Hits – total number of file/graphic images requested as a result of a computer accessing your website
Visitors – number of computers that have accessed your website (includes multiple visits by the same computer)
Unique Visitors – counts each computer’s IP address that accesses your website only once
Page Views – the number of times pages within your website have been looked at
Traffic - On the web, traffic refers to the amount of data sent and received by visitors to a website.  However, most people think of “website traffic” in the same way that they think of people walking into their physical store.

“Hits are commonly misinterpreted as a metric for website success, however the number of hits rarely translates to the number of people visiting a website. Nor are the number of hits the same as the number of webpages viewed.”  (

This statement pretty much says it all.  So what exactly do you need to pay attention to on your website stats?

  1. Unique visitors – this tells you more accurately how many sets of eyeballs are looking at your website. However, as with all statistics, take it with a grain of salt.  A family of 4 with one computer will count as 1 unique visitor for 4 sets of eyeballs. A business “network” that is setup to report the same IP address for every workstation could count as 1 unique visitor for hundreds of eyeballs.  On the other hand an individual with 2 laptops, a home pc and a work pc that accesses your website from all four computers will count as 4 unique visitors for one set of eyeballs.

  2. Visitors – this number tells you how many times computers access your website, including repeat visits by the same computer and/or the same person. Unfortunately it won’t separate out how many of those visits are by the same person or different people on the same computer. 

    However, a good “stat” package will tell you the comparison between “unique visitors” and “repeat visitors”, using these two numbers together will give you the best overall picture of the “walk-in traffic” your website is getting. (Having a new person visit your website is good – unique visitor; having that same new person come back is also good – visitor.)

  3. Page Views – this number can give you a good idea of how many pages within your website are getting eyeballs.  However, it may also include the bored (or excessively young) user that repeatedly hits refresh on your page because you have a cool image that changes every time the page reloads.

    Again, a good “stat” package will give you a breakdown of how many times “each” page is viewed, not just a total page count and better yet is pattern tracking that will tell you what path they took from when they first arrived at your site. For example: Home page to Services page to About Us page to Price List page to Services page to Contact Us page.
What you don’t want to rely on is whatever the “Hits” are being reported as. For a site to boast 80,000 hits a month, week or even day could mean nothing more than 1,600 pages that are loaded with 50 “hit points” per page (graphics, files, etc). Over the course of a month this could mean an average of 54 page views per day, which could be based on access by 9 computers averaging 6 page views per day. If it’s the same 9 computers every day and the same people using those computers, your 80,000 hits per month could actually only mean 9 sets of eyeballs per month.  Even if the 80,000 hits is based on per day traffic, if each unique visitor averages 6 page views per day this would still only calculate out to 267 unique visitors per day – a nice number for a local business, but a far cry for the 80,000 claimed. These are extreme examples, but they do illustrate the point of how easy it is to manipulate the information and dazzle average users who don’t fully understand the jargon.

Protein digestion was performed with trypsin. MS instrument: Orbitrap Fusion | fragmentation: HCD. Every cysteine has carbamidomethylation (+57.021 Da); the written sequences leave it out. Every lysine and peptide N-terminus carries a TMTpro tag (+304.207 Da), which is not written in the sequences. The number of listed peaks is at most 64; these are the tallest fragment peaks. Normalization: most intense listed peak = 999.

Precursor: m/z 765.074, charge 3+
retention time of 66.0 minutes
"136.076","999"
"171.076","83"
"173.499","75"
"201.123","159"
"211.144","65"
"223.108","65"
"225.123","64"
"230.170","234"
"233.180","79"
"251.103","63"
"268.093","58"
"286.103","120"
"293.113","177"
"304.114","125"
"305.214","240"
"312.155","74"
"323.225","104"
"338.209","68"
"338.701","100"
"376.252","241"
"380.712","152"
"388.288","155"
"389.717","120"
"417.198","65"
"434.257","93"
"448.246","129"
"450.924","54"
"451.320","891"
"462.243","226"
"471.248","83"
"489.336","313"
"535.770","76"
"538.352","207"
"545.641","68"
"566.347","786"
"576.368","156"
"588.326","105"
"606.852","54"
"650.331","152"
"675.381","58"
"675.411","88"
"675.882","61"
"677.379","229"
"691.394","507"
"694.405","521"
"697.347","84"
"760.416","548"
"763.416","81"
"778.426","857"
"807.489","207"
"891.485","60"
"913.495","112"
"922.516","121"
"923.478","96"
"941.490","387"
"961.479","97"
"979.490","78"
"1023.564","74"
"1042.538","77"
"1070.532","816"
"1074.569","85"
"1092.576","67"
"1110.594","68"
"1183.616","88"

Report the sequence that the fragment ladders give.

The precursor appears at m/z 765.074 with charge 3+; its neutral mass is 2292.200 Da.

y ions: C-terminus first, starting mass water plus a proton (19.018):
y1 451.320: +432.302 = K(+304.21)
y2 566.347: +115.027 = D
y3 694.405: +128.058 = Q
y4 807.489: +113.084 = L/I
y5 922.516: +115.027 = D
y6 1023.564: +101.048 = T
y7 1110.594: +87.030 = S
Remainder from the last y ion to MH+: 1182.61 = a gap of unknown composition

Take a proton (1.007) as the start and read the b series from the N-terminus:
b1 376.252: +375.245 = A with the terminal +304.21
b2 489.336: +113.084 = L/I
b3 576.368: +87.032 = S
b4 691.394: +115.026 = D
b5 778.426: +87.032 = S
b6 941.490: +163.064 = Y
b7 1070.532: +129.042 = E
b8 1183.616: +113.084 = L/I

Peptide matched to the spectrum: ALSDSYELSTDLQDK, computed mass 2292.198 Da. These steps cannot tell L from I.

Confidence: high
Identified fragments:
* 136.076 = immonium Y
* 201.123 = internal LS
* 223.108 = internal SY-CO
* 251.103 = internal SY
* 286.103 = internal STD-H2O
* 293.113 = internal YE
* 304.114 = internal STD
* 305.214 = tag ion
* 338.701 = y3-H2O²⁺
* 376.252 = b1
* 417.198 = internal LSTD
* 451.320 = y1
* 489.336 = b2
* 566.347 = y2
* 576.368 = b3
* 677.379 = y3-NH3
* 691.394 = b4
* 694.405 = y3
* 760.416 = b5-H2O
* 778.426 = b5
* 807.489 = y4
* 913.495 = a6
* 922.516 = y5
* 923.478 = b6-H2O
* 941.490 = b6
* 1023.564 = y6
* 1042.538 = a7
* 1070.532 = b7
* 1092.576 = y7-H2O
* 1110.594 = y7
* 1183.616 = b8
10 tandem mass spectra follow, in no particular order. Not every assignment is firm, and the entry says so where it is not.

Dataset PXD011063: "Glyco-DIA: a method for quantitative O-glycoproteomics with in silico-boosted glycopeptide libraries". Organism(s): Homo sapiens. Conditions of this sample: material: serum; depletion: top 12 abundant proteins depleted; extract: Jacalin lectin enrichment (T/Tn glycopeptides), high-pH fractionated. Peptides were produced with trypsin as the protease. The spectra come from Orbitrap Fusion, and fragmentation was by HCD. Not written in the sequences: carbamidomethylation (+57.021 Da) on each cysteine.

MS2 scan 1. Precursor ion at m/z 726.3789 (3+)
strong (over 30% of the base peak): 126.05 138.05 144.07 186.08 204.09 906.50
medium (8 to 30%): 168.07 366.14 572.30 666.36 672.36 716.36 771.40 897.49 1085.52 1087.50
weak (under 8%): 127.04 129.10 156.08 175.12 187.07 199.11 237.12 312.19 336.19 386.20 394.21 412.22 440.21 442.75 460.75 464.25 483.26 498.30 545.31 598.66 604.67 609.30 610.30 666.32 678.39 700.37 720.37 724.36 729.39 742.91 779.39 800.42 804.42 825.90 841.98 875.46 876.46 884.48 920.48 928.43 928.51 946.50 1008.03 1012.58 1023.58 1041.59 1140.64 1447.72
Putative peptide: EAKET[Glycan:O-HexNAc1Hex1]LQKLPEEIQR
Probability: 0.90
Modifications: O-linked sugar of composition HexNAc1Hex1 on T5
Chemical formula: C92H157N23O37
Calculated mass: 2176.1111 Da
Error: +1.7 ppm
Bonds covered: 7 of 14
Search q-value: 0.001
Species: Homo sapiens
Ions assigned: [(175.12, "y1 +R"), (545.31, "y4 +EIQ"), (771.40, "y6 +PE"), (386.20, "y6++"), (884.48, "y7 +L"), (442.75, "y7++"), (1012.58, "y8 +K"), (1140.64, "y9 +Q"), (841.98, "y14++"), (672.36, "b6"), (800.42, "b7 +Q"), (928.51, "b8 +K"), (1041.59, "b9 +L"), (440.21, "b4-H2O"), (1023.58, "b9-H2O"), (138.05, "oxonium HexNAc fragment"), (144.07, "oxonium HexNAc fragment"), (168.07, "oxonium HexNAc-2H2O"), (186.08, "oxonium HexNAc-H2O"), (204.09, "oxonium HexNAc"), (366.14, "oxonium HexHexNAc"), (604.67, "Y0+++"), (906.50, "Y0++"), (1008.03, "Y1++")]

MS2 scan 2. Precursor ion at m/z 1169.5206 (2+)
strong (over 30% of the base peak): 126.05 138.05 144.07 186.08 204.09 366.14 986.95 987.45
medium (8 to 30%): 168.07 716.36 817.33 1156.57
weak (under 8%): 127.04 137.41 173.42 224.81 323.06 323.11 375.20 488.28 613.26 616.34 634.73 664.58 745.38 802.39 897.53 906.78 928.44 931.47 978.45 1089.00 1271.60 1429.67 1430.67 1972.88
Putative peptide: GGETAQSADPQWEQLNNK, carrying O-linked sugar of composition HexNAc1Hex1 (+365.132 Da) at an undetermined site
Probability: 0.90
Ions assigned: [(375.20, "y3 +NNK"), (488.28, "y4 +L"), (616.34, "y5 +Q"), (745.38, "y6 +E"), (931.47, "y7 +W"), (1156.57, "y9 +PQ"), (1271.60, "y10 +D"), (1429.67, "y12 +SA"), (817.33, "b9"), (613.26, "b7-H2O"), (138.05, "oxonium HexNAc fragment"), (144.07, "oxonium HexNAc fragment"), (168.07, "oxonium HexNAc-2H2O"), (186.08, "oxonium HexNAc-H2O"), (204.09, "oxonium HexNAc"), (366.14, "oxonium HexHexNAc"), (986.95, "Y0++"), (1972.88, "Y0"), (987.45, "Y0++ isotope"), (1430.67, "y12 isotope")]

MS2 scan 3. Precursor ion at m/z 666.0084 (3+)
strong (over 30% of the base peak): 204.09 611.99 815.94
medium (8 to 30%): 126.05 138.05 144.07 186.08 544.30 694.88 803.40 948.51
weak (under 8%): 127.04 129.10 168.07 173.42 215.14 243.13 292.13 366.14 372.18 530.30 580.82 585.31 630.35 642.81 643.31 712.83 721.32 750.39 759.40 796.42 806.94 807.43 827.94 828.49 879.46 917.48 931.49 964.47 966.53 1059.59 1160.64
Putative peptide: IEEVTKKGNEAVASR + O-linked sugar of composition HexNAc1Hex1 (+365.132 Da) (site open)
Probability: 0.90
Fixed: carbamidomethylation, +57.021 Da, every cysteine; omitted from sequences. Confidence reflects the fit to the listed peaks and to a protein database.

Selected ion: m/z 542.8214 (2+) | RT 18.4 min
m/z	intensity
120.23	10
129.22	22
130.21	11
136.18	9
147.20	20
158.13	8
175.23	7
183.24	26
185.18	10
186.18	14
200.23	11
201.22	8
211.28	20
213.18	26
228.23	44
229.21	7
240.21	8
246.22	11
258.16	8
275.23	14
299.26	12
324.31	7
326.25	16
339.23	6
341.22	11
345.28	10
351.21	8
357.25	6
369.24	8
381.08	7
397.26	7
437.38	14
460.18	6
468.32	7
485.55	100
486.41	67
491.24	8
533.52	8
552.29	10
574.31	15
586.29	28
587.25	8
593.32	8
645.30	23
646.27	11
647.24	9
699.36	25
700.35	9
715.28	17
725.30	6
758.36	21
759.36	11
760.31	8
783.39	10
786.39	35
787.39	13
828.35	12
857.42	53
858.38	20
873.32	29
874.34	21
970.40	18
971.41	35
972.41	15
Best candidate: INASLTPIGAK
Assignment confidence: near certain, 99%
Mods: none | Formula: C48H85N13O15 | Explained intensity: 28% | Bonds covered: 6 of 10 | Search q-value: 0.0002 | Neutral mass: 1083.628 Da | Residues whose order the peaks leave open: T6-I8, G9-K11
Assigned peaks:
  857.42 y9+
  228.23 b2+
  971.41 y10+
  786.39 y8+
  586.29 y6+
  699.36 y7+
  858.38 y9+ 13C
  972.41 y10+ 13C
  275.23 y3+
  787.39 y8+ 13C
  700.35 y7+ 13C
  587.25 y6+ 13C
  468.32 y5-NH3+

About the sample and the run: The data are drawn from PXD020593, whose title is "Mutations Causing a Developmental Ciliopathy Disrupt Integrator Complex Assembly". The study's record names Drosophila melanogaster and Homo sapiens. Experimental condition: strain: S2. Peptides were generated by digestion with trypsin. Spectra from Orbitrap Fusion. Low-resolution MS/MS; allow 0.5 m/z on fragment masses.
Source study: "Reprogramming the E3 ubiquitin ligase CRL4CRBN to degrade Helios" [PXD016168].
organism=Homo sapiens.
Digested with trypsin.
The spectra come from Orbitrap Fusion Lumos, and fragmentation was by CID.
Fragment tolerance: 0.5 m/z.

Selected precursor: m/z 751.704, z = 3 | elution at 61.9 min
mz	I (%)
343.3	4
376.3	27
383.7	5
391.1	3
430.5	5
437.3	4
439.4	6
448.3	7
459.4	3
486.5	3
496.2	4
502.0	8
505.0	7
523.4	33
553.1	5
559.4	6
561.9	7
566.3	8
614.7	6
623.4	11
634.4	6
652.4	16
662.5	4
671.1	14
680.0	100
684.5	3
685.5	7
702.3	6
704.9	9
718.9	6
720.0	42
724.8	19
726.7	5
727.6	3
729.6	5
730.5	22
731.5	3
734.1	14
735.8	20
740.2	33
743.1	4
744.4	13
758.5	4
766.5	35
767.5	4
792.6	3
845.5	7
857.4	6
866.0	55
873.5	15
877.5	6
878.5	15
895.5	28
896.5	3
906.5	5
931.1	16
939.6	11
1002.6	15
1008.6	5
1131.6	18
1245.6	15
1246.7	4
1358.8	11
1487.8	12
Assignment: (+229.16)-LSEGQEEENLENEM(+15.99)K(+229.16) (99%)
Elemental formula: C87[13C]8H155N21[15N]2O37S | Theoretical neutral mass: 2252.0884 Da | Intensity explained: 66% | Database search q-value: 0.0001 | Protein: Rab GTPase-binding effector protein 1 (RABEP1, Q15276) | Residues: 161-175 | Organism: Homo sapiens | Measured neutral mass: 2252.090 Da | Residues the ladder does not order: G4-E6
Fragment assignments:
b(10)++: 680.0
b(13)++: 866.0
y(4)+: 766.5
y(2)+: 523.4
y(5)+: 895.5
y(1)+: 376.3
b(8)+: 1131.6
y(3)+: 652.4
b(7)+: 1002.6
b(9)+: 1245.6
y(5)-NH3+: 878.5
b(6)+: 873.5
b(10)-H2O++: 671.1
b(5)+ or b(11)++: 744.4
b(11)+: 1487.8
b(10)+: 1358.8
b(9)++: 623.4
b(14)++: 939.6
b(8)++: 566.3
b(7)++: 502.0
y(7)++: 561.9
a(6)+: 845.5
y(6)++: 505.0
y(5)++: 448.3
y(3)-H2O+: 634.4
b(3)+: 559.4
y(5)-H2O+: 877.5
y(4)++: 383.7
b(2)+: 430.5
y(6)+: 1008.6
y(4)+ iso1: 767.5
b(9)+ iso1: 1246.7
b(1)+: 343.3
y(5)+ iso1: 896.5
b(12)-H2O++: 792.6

If you really want to delve in deeper to understand the mechanics behind website statistics, this is a really good, easier to understand site:

At the end of the day, be very cautious about being “wowed” by website statistics – while some truly are impressive, most are simply over-inflated and misleading.

Monday, March 14, 2011

Word of Mouth

Over and over we hear how “word-of-mouth” is the best form of advertising out there. It is unarguable the strength that lies in “word-of-mouth” marketing. But how many of us stop and REALLY think about that?
  1. Are we giving our customers something good to talk about?
  2. Do we have enough customers for “word-of-mouth” to have a noticeable impact?
  3. How long will it take for “word-of-mouth” to produce noticeable results?
  4. How long am I willing to wait to see growth in my business?
  5. Is there anything that I can do to increase my “word-of-mouth” marketing?
  6. Can I make my “word-of-mouth” marketing produce results more quickly?
For most businesses who are just “getting through the day”, they’re probably not giving their customers anything substantial to talk about. What are the things that make YOU talk about another business? Slightly bad service? Maybe something really fantastic that surprises you or knocks you off balance because you weren’t expecting it? Unfortunately, giving customers what they “expect” to receive from your business is going to do NOTHING for your “word-of-mouth” marketing.
  • Make a big mistake and they’ll go out of their way to tell people they don’t even know about it.
  • Make a small mistake and their entirely family and most of their friends are going to hear about it.